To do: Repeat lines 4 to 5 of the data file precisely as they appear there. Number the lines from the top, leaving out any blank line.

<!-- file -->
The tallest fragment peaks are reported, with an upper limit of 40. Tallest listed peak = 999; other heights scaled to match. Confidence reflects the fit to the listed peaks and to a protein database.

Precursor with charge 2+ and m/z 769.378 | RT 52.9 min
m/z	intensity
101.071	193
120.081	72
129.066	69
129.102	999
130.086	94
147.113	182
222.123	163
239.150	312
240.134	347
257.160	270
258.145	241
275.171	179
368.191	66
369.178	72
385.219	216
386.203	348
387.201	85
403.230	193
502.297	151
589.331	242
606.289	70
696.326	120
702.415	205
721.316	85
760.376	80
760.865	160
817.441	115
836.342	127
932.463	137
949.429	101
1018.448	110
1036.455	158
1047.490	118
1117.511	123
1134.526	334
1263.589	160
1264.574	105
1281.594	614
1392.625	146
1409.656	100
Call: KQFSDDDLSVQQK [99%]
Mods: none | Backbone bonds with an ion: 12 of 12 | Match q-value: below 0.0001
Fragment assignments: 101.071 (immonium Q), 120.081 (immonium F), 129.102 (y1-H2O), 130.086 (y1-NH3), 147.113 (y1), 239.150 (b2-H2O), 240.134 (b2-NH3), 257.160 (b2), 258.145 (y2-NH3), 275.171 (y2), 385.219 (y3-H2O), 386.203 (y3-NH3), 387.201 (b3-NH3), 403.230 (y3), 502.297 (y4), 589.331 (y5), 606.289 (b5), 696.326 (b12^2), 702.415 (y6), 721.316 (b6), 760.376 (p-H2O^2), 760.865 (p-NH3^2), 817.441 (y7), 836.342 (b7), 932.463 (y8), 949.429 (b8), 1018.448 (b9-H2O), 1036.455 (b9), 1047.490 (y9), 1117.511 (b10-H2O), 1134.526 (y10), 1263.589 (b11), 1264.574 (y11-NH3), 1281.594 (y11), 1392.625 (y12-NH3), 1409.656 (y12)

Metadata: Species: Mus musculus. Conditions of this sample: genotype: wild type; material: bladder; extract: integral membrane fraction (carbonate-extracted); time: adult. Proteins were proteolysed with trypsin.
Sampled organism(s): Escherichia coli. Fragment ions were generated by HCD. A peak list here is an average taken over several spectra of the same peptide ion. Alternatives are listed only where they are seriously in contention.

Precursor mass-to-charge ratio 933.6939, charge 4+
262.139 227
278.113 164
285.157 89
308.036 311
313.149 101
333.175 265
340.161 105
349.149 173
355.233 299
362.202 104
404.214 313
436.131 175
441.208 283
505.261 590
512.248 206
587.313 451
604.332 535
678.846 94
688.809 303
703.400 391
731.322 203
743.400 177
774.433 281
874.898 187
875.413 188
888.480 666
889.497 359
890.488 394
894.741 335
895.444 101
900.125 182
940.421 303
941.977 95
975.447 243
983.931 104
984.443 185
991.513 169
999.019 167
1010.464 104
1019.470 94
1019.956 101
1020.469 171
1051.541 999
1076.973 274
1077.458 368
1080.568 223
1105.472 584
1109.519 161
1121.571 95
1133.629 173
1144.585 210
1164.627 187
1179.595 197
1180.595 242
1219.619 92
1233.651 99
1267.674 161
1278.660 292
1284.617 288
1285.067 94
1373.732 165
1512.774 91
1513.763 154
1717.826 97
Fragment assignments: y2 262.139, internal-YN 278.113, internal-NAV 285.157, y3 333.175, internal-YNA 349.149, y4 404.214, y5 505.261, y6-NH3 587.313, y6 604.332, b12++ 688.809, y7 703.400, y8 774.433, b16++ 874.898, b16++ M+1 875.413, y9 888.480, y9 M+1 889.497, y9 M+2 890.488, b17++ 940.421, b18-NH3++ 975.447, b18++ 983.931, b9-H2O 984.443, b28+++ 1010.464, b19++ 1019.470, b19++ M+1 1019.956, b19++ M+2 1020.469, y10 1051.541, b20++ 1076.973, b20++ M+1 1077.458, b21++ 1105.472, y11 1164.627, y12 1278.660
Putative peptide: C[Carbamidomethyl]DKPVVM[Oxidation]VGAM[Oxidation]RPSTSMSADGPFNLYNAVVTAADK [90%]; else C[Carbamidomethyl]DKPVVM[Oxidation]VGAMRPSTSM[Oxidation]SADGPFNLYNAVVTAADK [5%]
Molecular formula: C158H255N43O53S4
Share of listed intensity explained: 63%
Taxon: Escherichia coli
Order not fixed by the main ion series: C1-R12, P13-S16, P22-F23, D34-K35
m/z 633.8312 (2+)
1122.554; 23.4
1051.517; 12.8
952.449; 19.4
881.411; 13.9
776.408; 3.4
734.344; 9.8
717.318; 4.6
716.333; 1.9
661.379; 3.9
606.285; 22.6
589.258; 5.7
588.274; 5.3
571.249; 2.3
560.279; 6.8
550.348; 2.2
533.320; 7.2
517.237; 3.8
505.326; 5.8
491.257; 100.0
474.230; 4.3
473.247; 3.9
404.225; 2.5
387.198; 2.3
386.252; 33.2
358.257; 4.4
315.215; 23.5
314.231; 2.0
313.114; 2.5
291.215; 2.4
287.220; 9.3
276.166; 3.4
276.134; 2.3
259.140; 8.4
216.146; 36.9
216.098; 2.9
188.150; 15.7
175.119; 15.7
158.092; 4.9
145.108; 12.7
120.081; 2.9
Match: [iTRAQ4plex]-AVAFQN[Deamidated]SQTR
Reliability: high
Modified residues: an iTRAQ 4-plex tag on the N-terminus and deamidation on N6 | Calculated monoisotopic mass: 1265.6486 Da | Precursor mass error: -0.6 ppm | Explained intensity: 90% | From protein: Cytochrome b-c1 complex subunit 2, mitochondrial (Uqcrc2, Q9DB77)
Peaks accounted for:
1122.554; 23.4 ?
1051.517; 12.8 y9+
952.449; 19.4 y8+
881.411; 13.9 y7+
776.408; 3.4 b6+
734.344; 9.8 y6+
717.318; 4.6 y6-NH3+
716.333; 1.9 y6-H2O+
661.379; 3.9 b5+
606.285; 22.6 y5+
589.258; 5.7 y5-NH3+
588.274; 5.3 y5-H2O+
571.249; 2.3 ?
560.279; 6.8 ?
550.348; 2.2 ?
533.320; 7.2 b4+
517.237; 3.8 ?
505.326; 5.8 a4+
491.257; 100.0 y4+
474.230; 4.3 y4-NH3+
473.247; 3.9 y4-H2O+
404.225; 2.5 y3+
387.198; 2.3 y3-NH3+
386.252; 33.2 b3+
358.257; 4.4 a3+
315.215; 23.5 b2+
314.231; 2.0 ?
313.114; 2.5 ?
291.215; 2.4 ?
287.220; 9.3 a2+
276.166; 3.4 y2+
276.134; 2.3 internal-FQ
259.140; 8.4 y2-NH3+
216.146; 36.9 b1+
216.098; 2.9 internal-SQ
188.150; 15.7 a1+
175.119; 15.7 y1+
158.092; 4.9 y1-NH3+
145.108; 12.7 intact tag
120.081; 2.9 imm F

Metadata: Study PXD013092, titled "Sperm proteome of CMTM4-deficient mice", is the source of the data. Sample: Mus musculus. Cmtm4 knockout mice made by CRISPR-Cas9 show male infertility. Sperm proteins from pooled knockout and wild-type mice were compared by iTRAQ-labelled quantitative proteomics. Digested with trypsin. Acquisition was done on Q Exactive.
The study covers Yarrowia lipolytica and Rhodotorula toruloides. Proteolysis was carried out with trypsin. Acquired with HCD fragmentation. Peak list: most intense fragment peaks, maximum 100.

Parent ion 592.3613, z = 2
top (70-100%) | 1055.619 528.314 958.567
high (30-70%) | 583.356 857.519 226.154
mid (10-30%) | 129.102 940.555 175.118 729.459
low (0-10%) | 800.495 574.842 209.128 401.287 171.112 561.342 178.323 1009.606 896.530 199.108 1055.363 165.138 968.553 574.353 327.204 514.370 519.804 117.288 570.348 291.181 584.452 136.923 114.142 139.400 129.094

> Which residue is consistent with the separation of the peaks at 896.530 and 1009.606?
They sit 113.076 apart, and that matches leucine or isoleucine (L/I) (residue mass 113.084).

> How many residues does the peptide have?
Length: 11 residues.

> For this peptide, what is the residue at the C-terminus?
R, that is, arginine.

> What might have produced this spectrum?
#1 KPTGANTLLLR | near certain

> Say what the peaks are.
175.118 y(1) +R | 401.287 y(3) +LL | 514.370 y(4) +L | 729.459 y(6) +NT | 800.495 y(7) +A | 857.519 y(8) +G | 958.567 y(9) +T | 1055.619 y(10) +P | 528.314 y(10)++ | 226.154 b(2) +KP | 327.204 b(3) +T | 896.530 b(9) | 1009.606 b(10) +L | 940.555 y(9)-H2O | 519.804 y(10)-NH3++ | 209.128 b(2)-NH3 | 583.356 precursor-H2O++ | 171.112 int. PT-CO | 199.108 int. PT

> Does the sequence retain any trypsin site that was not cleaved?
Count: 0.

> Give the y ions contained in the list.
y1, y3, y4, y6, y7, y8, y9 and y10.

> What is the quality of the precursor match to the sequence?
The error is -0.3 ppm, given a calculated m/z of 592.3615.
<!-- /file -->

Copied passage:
101.071	193
120.081	72